Ugandan President Yoweri Museveni on Friday said that his nation risks a trade boycott if lawmakers were to reinstate a controversial anti-gay law that was invalidated on a technicality in August by the country’s Constitutional Court.
Museveni, who has previously said he supports strong legislation against what he calls the promotion of homosexuality in Africa, now says reinstating the law — which allowed for jail terms of up to life for homosexual “offenses “– could lead to a trade boycott by companies in the West.
Reuters reports that in a commentary on Friday in the state-run New Vision daily, Museveni said, “To carelessly and needlessly open unnecessary wars with useful customers is irresponsible to say the least.”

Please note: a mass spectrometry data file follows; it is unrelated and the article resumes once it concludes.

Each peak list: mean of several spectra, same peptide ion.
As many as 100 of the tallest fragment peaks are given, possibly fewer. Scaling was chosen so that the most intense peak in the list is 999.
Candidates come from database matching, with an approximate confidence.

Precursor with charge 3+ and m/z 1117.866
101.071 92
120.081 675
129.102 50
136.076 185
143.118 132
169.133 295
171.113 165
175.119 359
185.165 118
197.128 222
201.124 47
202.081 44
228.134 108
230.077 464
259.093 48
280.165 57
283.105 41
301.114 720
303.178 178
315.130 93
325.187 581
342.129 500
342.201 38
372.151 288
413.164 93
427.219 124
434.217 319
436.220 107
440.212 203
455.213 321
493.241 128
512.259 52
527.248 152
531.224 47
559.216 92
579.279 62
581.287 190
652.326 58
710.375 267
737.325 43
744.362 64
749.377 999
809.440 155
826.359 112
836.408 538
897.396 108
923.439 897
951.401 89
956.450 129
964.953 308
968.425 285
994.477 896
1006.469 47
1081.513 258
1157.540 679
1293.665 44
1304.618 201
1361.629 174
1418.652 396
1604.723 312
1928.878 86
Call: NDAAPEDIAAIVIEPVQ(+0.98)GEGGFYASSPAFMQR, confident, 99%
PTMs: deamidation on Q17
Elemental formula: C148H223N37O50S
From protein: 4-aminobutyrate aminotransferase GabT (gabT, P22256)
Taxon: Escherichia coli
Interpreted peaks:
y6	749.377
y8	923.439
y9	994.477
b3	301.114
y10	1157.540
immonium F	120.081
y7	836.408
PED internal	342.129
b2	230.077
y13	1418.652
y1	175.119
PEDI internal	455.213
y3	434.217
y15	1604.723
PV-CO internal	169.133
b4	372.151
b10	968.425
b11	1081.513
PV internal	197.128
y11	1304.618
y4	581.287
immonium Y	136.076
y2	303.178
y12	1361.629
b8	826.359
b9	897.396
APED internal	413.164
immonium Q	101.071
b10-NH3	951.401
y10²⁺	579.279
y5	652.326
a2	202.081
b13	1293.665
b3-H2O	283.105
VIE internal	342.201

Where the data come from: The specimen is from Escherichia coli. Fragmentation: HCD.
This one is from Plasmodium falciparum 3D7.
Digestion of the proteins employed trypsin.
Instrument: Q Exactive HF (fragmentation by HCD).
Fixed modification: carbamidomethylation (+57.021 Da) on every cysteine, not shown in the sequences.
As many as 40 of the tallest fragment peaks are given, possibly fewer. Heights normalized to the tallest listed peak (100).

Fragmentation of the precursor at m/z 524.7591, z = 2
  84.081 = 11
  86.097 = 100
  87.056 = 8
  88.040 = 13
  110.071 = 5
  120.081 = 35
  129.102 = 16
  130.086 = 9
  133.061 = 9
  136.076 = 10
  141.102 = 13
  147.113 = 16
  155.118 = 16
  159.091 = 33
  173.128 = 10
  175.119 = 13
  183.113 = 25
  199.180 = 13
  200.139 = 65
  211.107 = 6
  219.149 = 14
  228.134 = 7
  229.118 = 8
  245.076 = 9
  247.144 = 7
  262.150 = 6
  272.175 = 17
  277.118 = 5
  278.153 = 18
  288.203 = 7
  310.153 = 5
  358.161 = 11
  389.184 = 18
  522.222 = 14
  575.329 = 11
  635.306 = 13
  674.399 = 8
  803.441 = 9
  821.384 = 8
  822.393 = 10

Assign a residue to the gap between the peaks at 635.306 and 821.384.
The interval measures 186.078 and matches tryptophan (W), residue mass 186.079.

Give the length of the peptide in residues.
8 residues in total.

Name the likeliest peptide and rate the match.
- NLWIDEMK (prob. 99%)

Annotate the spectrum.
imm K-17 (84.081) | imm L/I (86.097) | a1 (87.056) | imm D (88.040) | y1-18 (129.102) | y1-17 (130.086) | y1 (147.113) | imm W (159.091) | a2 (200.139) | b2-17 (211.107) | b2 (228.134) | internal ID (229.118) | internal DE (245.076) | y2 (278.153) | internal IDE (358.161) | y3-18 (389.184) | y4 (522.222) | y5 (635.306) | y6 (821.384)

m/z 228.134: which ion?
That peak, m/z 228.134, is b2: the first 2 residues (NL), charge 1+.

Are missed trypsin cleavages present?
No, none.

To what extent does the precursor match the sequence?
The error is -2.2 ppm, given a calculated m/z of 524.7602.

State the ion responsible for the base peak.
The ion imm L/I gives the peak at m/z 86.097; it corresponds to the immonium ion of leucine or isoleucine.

Museveni said he was not worried by the aid cuts that followed the initial law, but warned that the law would likely antagonize consumers in the West, risking access to a rich export market.
Article continues belowEarlier this year, the U.S., the World Bank and some European countries delayed or redirected tens of millions of dollars in funding to Uganda’s government over the anti-gay measure, piling pressure on this East African country that depends on foreign aid to implement about 20 percent of its budget.
In August, a panel of judges on Uganda’s Constitutional Court jettisoned the anti-gay law because it was passed during a parliamentary session that lacked a quorum.
The court did not rule on the substance of the anti-gay measure, leaving the door open for lawmakers to try to reintroduce a similar law or a version of it.